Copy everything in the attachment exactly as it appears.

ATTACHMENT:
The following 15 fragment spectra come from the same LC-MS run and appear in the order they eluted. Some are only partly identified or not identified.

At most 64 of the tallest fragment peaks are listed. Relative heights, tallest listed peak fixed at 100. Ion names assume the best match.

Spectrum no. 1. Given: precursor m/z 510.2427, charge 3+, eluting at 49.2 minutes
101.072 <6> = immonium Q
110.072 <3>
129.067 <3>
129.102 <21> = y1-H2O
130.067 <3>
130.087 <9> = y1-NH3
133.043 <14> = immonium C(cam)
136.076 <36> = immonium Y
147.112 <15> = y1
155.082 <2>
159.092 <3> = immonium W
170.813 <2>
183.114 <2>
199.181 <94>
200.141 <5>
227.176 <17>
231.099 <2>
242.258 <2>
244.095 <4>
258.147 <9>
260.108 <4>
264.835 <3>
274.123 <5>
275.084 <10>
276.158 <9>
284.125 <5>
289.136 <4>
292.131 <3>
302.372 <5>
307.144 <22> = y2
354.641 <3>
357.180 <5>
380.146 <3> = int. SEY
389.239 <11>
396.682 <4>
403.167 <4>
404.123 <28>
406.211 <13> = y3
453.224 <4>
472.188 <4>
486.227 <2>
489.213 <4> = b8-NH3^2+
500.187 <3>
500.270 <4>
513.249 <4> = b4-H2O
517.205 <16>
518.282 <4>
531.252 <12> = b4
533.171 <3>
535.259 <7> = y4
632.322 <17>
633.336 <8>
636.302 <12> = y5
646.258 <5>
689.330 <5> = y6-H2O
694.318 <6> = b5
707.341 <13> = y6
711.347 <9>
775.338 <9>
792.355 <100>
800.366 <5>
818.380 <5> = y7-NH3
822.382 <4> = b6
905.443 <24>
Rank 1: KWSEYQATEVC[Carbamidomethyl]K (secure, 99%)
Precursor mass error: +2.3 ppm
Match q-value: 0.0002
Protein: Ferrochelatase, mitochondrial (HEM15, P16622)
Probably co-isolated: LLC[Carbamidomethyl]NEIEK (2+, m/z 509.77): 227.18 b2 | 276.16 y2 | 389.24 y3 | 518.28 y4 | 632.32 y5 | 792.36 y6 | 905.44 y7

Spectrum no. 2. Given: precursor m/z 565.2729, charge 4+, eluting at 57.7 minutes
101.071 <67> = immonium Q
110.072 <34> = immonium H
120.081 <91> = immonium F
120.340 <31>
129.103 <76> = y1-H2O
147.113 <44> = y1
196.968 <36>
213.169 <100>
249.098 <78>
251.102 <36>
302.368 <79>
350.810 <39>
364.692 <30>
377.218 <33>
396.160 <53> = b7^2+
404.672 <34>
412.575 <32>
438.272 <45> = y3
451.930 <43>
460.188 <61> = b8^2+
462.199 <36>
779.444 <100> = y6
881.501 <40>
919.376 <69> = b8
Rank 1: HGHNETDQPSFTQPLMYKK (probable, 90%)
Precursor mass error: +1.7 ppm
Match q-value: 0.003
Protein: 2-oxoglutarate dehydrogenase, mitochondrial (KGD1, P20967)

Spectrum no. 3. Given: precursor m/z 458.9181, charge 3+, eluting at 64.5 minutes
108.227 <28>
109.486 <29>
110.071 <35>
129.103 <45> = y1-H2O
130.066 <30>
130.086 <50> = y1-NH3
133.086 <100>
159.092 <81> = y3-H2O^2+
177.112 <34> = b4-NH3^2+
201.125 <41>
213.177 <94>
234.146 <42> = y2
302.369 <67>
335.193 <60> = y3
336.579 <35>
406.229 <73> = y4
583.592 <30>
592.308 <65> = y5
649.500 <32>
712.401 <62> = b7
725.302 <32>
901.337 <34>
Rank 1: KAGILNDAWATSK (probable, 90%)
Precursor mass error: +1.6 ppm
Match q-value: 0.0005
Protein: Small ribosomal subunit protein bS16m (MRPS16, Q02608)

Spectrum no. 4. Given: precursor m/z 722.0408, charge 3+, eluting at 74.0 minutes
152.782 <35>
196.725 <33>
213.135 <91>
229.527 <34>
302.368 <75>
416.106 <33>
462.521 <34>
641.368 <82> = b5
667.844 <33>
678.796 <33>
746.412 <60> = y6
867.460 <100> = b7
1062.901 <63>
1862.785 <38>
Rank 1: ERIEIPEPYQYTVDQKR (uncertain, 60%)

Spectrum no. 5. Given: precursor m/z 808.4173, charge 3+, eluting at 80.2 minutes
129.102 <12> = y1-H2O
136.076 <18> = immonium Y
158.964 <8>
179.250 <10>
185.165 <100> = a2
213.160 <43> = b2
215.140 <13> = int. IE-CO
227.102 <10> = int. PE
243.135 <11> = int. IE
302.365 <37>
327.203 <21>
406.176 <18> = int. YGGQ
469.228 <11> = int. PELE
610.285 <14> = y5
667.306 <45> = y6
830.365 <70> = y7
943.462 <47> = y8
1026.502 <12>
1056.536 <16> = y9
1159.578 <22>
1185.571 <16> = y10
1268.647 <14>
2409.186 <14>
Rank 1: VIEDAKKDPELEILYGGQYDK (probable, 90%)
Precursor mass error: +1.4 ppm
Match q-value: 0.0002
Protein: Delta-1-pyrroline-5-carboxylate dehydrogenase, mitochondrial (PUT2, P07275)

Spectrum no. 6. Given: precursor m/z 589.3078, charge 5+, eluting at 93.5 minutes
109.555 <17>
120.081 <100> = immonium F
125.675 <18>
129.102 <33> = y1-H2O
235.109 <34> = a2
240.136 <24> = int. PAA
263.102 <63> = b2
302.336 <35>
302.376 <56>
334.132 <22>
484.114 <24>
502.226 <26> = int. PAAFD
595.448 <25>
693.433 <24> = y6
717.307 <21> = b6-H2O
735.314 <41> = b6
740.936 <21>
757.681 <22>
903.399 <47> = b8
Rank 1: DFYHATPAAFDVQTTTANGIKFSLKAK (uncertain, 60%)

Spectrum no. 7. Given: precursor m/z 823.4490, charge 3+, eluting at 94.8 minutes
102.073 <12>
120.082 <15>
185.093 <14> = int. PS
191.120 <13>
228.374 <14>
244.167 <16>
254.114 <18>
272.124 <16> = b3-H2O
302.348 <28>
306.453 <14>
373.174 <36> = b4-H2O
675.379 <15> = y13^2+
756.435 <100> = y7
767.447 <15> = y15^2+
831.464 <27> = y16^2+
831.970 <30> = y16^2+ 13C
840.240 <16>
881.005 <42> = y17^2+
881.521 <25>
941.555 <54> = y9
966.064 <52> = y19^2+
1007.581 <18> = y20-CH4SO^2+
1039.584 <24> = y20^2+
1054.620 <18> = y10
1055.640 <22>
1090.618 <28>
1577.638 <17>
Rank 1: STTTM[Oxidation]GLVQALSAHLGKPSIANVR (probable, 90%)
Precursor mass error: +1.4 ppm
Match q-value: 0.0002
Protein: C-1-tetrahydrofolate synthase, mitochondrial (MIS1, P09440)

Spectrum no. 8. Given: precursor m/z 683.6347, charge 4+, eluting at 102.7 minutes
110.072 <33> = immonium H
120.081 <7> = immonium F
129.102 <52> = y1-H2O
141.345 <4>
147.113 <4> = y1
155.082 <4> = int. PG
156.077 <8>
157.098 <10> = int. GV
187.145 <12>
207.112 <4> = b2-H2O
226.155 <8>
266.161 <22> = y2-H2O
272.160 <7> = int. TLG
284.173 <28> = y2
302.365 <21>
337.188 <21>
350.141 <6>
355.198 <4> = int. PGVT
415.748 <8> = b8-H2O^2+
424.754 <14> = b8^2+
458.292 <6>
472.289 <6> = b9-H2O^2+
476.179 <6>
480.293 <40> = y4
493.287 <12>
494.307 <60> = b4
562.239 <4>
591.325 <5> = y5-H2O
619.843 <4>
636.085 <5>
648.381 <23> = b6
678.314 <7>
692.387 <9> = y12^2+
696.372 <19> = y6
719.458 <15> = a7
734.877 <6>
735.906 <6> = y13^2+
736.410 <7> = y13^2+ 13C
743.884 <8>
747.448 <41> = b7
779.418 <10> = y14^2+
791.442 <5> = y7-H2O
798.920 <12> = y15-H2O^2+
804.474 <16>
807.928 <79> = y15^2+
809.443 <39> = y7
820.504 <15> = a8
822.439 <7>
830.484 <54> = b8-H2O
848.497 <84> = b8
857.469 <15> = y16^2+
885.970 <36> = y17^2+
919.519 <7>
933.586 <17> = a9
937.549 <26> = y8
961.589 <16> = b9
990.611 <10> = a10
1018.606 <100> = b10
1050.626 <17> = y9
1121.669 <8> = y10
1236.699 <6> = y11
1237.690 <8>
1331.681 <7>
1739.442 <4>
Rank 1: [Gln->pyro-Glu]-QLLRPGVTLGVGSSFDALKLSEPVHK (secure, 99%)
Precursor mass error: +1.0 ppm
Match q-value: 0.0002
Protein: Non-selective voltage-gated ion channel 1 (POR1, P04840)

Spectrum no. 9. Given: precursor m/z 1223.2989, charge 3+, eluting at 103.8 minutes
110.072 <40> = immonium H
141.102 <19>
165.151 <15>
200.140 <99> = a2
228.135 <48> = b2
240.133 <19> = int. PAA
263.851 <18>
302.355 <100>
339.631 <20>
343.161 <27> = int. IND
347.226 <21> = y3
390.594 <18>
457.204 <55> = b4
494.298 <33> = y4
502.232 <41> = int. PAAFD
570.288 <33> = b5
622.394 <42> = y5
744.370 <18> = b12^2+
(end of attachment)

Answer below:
The following 15 fragment spectra come from the same LC-MS run and appear in the order they eluted. Some are only partly identified or not identified.

At most 64 of the tallest fragment peaks are listed. Relative heights, tallest listed peak fixed at 100. Ion names assume the best match.

Spectrum no. 1. Given: precursor m/z 510.2427, charge 3+, eluting at 49.2 minutes
101.072 <6> = immonium Q
110.072 <3>
129.067 <3>
129.102 <21> = y1-H2O
130.067 <3>
130.087 <9> = y1-NH3
133.043 <14> = immonium C(cam)
136.076 <36> = immonium Y
147.112 <15> = y1
155.082 <2>
159.092 <3> = immonium W
170.813 <2>
183.114 <2>
199.181 <94>
200.141 <5>
227.176 <17>
231.099 <2>
242.258 <2>
244.095 <4>
258.147 <9>
260.108 <4>
264.835 <3>
274.123 <5>
275.084 <10>
276.158 <9>
284.125 <5>
289.136 <4>
292.131 <3>
302.372 <5>
307.144 <22> = y2
354.641 <3>
357.180 <5>
380.146 <3> = int. SEY
389.239 <11>
396.682 <4>
403.167 <4>
404.123 <28>
406.211 <13> = y3
453.224 <4>
472.188 <4>
486.227 <2>
489.213 <4> = b8-NH3^2+
500.187 <3>
500.270 <4>
513.249 <4> = b4-H2O
517.205 <16>
518.282 <4>
531.252 <12> = b4
533.171 <3>
535.259 <7> = y4
632.322 <17>
633.336 <8>
636.302 <12> = y5
646.258 <5>
689.330 <5> = y6-H2O
694.318 <6> = b5
707.341 <13> = y6
711.347 <9>
775.338 <9>
792.355 <100>
800.366 <5>
818.380 <5> = y7-NH3
822.382 <4> = b6
905.443 <24>
Rank 1: KWSEYQATEVC[Carbamidomethyl]K (secure, 99%)
Precursor mass error: +2.3 ppm
Match q-value: 0.0002
Protein: Ferrochelatase, mitochondrial (HEM15, P16622)
Probably co-isolated: LLC[Carbamidomethyl]NEIEK (2+, m/z 509.77): 227.18 b2 | 276.16 y2 | 389.24 y3 | 518.28 y4 | 632.32 y5 | 792.36 y6 | 905.44 y7

Spectrum no. 2. Given: precursor m/z 565.2729, charge 4+, eluting at 57.7 minutes
101.071 <67> = immonium Q
110.072 <34> = immonium H
120.081 <91> = immonium F
120.340 <31>
129.103 <76> = y1-H2O
147.113 <44> = y1
196.968 <36>
213.169 <100>
249.098 <78>
251.102 <36>
302.368 <79>
350.810 <39>
364.692 <30>
377.218 <33>
396.160 <53> = b7^2+
404.672 <34>
412.575 <32>
438.272 <45> = y3
451.930 <43>
460.188 <61> = b8^2+
462.199 <36>
779.444 <100> = y6
881.501 <40>
919.376 <69> = b8
Rank 1: HGHNETDQPSFTQPLMYKK (probable, 90%)
Precursor mass error: +1.7 ppm
Match q-value: 0.003
Protein: 2-oxoglutarate dehydrogenase, mitochondrial (KGD1, P20967)

Spectrum no. 3. Given: precursor m/z 458.9181, charge 3+, eluting at 64.5 minutes
108.227 <28>
109.486 <29>
110.071 <35>
129.103 <45> = y1-H2O
130.066 <30>
130.086 <50> = y1-NH3
133.086 <100>
159.092 <81> = y3-H2O^2+
177.112 <34> = b4-NH3^2+
201.125 <41>
213.177 <94>
234.146 <42> = y2
302.369 <67>
335.193 <60> = y3
336.579 <35>
406.229 <73> = y4
583.592 <30>
592.308 <65> = y5
649.500 <32>
712.401 <62> = b7
725.302 <32>
901.337 <34>
Rank 1: KAGILNDAWATSK (probable, 90%)
Precursor mass error: +1.6 ppm
Match q-value: 0.0005
Protein: Small ribosomal subunit protein bS16m (MRPS16, Q02608)

Spectrum no. 4. Given: precursor m/z 722.0408, charge 3+, eluting at 74.0 minutes
152.782 <35>
196.725 <33>
213.135 <91>
229.527 <34>
302.368 <75>
416.106 <33>
462.521 <34>
641.368 <82> = b5
667.844 <33>
678.796 <33>
746.412 <60> = y6
867.460 <100> = b7
1062.901 <63>
1862.785 <38>
Rank 1: ERIEIPEPYQYTVDQKR (uncertain, 60%)

Spectrum no. 5. Given: precursor m/z 808.4173, charge 3+, eluting at 80.2 minutes
129.102 <12> = y1-H2O
136.076 <18> = immonium Y
158.964 <8>
179.250 <10>
185.165 <100> = a2
213.160 <43> = b2
215.140 <13> = int. IE-CO
227.102 <10> = int. PE
243.135 <11> = int. IE
302.365 <37>
327.203 <21>
406.176 <18> = int. YGGQ
469.228 <11> = int. PELE
610.285 <14> = y5
667.306 <45> = y6
830.365 <70> = y7
943.462 <47> = y8
1026.502 <12>
1056.536 <16> = y9
1159.578 <22>
1185.571 <16> = y10
1268.647 <14>
2409.186 <14>
Rank 1: VIEDAKKDPELEILYGGQYDK (probable, 90%)
Precursor mass error: +1.4 ppm
Match q-value: 0.0002
Protein: Delta-1-pyrroline-5-carboxylate dehydrogenase, mitochondrial (PUT2, P07275)

Spectrum no. 6. Given: precursor m/z 589.3078, charge 5+, eluting at 93.5 minutes
109.555 <17>
120.081 <100> = immonium F
125.675 <18>
129.102 <33> = y1-H2O
235.109 <34> = a2
240.136 <24> = int. PAA
263.102 <63> = b2
302.336 <35>
302.376 <56>
334.132 <22>
484.114 <24>
502.226 <26> = int. PAAFD
595.448 <25>
693.433 <24> = y6
717.307 <21> = b6-H2O
735.314 <41> = b6
740.936 <21>
757.681 <22>
903.399 <47> = b8
Rank 1: DFYHATPAAFDVQTTTANGIKFSLKAK (uncertain, 60%)

Spectrum no. 7. Given: precursor m/z 823.4490, charge 3+, eluting at 94.8 minutes
102.073 <12>
120.082 <15>
185.093 <14> = int. PS
191.120 <13>
228.374 <14>
244.167 <16>
254.114 <18>
272.124 <16> = b3-H2O
302.348 <28>
306.453 <14>
373.174 <36> = b4-H2O
675.379 <15> = y13^2+
756.435 <100> = y7
767.447 <15> = y15^2+
831.464 <27> = y16^2+
831.970 <30> = y16^2+ 13C
840.240 <16>
881.005 <42> = y17^2+
881.521 <25>
941.555 <54> = y9
966.064 <52> = y19^2+
1007.581 <18> = y20-CH4SO^2+
1039.584 <24> = y20^2+
1054.620 <18> = y10
1055.640 <22>
1090.618 <28>
1577.638 <17>
Rank 1: STTTM[Oxidation]GLVQALSAHLGKPSIANVR (probable, 90%)
Precursor mass error: +1.4 ppm
Match q-value: 0.0002
Protein: C-1-tetrahydrofolate synthase, mitochondrial (MIS1, P09440)

Spectrum no. 8. Given: precursor m/z 683.6347, charge 4+, eluting at 102.7 minutes
110.072 <33> = immonium H
120.081 <7> = immonium F
129.102 <52> = y1-H2O
141.345 <4>
147.113 <4> = y1
155.082 <4> = int. PG
156.077 <8>
157.098 <10> = int. GV
187.145 <12>
207.112 <4> = b2-H2O
226.155 <8>
266.161 <22> = y2-H2O
272.160 <7> = int. TLG
284.173 <28> = y2
302.365 <21>
337.188 <21>
350.141 <6>
355.198 <4> = int. PGVT
415.748 <8> = b8-H2O^2+
424.754 <14> = b8^2+
458.292 <6>
472.289 <6> = b9-H2O^2+
476.179 <6>
480.293 <40> = y4
493.287 <12>
494.307 <60> = b4
562.239 <4>
591.325 <5> = y5-H2O
619.843 <4>
636.085 <5>
648.381 <23> = b6
678.314 <7>
692.387 <9> = y12^2+
696.372 <19> = y6
719.458 <15> = a7
734.877 <6>
735.906 <6> = y13^2+
736.410 <7> = y13^2+ 13C
743.884 <8>
747.448 <41> = b7
779.418 <10> = y14^2+
791.442 <5> = y7-H2O
798.920 <12> = y15-H2O^2+
804.474 <16>
807.928 <79> = y15^2+
809.443 <39> = y7
820.504 <15> = a8
822.439 <7>
830.484 <54> = b8-H2O
848.497 <84> = b8
857.469 <15> = y16^2+
885.970 <36> = y17^2+
919.519 <7>
933.586 <17> = a9
937.549 <26> = y8
961.589 <16> = b9
990.611 <10> = a10
1018.606 <100> = b10
1050.626 <17> = y9
1121.669 <8> = y10
1236.699 <6> = y11
1237.690 <8>
1331.681 <7>
1739.442 <4>
Rank 1: [Gln->pyro-Glu]-QLLRPGVTLGVGSSFDALKLSEPVHK (secure, 99%)
Precursor mass error: +1.0 ppm
Match q-value: 0.0002
Protein: Non-selective voltage-gated ion channel 1 (POR1, P04840)

Spectrum no. 9. Given: precursor m/z 1223.2989, charge 3+, eluting at 103.8 minutes
110.072 <40> = immonium H
141.102 <19>
165.151 <15>
200.140 <99> = a2
228.135 <48> = b2
240.133 <19> = int. PAA
263.851 <18>
302.355 <100>
339.631 <20>
343.161 <27> = int. IND
347.226 <21> = y3
390.594 <18>
457.204 <55> = b4
494.298 <33> = y4
502.232 <41> = int. PAAFD
570.288 <33> = b5
622.394 <42> = y5
744.370 <18> = b12^2+